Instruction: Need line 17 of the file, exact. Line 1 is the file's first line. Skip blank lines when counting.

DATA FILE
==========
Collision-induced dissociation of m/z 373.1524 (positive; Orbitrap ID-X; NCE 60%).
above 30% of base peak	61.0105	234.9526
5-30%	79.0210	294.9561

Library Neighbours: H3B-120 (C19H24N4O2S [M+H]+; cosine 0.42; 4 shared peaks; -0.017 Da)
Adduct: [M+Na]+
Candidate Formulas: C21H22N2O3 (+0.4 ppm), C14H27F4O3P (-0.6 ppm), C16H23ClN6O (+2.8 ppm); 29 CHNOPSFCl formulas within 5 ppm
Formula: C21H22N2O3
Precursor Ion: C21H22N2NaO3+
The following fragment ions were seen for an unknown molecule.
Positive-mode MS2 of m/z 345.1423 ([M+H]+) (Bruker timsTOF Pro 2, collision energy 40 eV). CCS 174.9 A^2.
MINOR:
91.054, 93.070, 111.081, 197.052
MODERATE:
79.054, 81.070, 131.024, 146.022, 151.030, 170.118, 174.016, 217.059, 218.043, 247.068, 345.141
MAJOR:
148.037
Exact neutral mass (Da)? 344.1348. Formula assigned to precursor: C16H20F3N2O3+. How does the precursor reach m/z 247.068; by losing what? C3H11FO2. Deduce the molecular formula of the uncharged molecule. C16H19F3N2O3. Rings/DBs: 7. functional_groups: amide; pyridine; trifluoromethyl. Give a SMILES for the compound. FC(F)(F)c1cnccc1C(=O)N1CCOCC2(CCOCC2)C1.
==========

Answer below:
Exact neutral mass (Da)? 344.1348. Formula assigned to precursor: C16H20F3N2O3+. How does the precursor reach m/z 247.068; by losing what? C3H11FO2. Deduce the molecular formula of the uncharged molecule. C16H19F3N2O3. Rings/DBs: 7. functional_groups: amide; pyridine; trifluoromethyl. Give a SMILES for the compound. FC(F)(F)c1cnccc1C(=O)N1CCOCC2(CCOCC2)C1.